The opening sequence of Ken Hughes’ 1963 beat-crime masterpiece The Small World of Sammy Lee is a collage of tracking shots of an early Soho morning, set to an elegiac Kenny Graham jazz score. A cleaning truck hoses down empty market stalls. Newspapers blow about in the breeze. Pigeons flutter, then scatter. A series of restaurant facades: Asia Famous Curries, Choys, Chez Auguste, Isola Bella, Trattoria Toscana. A gas lamp, a brick workhouse, a modern high rise towering above. Red phone boxes and empty alleyways. Lisle Street in Chinatown, the Doris Café. Delivery vans and film posters. The Swiss Hotel and its Toby Ale. The Heaven and Hell Coffee Lounge and the 2is Coffee Bar. The Cameo Moulin cinema shows Naked as Nature Intended, the Nosh Bar, next door. The Lyric Theatre and the Windmill Revudeville. The Moulin Rouge Strip Tease Revue, Non-Stop Strip Tease, The Metro Revue Club. Metal dustbins spilling more newspapers. Empty milk bottles in clusters of twos and threes. Uniformed dustmen in caps and jackets smoke outside a peep show. One of them eyes up a young woman carrying a suitcase, and the film’s story begins.
Some of the places in this opening sequence are still around, but not many of them. I first watched the film as research for my novel, Bent, set in Soho in the same year.
Bent is about Harold ‘Tanky’ Challenor, an SAS war hero, and ferocious and controversial Detective Sergeant working out of West End Central in 1960’s Soho. He once, on foot, chased Reggie Kray down Shaftesbury avenue and halfway back to the east end. The twins offered a grand to anyone who’d help stitch him up.
It’s easy to become nostalgic for Soho as its institutions are threatened.
In my novel, Challenor walks past the French House and the Three Greyhounds, talks about the Rolling Stones’ first gig at the Marquee, deals with the owner of the Phoenix and Geisha clubs, drinks brown ale and whiskey in an after-hours Coach and Horses session, a belt or two of Limoncello in Limoncello – and after that he’s thrown out of Trisha’s before he’s got halfway down the stairs.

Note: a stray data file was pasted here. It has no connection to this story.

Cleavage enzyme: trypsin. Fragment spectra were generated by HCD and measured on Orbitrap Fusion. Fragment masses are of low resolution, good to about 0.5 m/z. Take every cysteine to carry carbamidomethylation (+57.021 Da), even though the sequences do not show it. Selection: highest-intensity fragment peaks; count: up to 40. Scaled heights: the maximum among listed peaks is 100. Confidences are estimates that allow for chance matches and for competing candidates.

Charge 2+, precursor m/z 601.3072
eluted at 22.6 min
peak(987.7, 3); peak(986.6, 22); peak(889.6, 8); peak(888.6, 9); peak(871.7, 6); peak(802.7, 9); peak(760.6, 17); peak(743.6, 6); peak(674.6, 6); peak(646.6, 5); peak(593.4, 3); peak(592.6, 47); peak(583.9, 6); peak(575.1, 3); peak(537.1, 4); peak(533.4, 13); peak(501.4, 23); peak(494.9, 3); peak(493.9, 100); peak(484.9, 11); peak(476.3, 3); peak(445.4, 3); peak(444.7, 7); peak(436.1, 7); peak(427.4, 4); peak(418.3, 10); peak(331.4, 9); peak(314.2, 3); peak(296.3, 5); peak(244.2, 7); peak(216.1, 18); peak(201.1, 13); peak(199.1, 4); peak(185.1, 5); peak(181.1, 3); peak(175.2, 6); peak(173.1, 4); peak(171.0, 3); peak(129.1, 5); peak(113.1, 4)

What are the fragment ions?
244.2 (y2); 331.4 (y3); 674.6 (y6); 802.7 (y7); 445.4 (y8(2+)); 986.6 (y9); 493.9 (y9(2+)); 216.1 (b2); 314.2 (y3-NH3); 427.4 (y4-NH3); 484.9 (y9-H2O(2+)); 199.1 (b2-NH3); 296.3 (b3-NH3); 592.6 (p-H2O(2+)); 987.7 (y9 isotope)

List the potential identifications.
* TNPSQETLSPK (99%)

I walked a couple of Challenor’s routes, to check facts and locations. If you look closely, most of the pubs have plaques on the wall by the door which tells you when they first opened. Another source on old Soho: an information board put up to hide Crossrail construction with descriptions of The Colony Room, The Academy, and Gerry’s, of the coffee bar music scene, and seedy vaudeville.
Of course, Challenor’s Soho is one I never knew.
Perhaps what Bent has in common with The Small World of Sammy Lee is the ordinariness of crime, or the fringes of crime. The lack of any glamour.
Fighting crime in Soho was, Challenor said, ‘like trying to swim against a tide of sewage’.
One evening, he was called to investigate a disturbance in a nightclub on Dean Street: glass everywhere, tables and chairs overturned. A young punter on a night out tended to a nasty wound in his eye. The proprietor, a known villain, sat at the bar.
‘What happened?’ Challenor asked him, nodding at the punter.
‘Fell down the stairs.’
Challenor took the punter to hospital; he lost the sight in his wounded eye.
One of the proprietor’s thugs was taken to West End Central police station in possession of a flick knife. After Challenor visited him in his cell, the thug claimed the knife was planted and that Challenor had given him ‘a belting’.
The following night, Challenor returned.
‘You’ve got porridge on your suit,’ Challenor said to the proprietor, meaning: it’s time you went to jail.
‘Uncle Harry,’ the proprietor said. ‘Why not let us sort this out amongst ourselves, eh?’
It was a protection racket dispute, one gang muscling in on another’s turf.
‘Tell that to the lad with one eye,’ Challenor said. ‘You’re coming with me my old beauty.’
It’s not clear what Challenor said or did to this known villain, or his thug – no charges were pressed – but there wasn’t any more bother over protection money.
Extract from Bent by Joe Thomas
The previous night Challenor went into The Coach and Horses via the lock-in entrance and proceeded to drink four bottles of brown ale and four whiskies very quickly.
He was halfway through his third bottle when someone clocked him, and there were a few murmurings, which he fronted out, and then a group dispersed as he purchased bottle number four, and then the same group gathered around him as he drank bottle number four and suggested he might want to leave.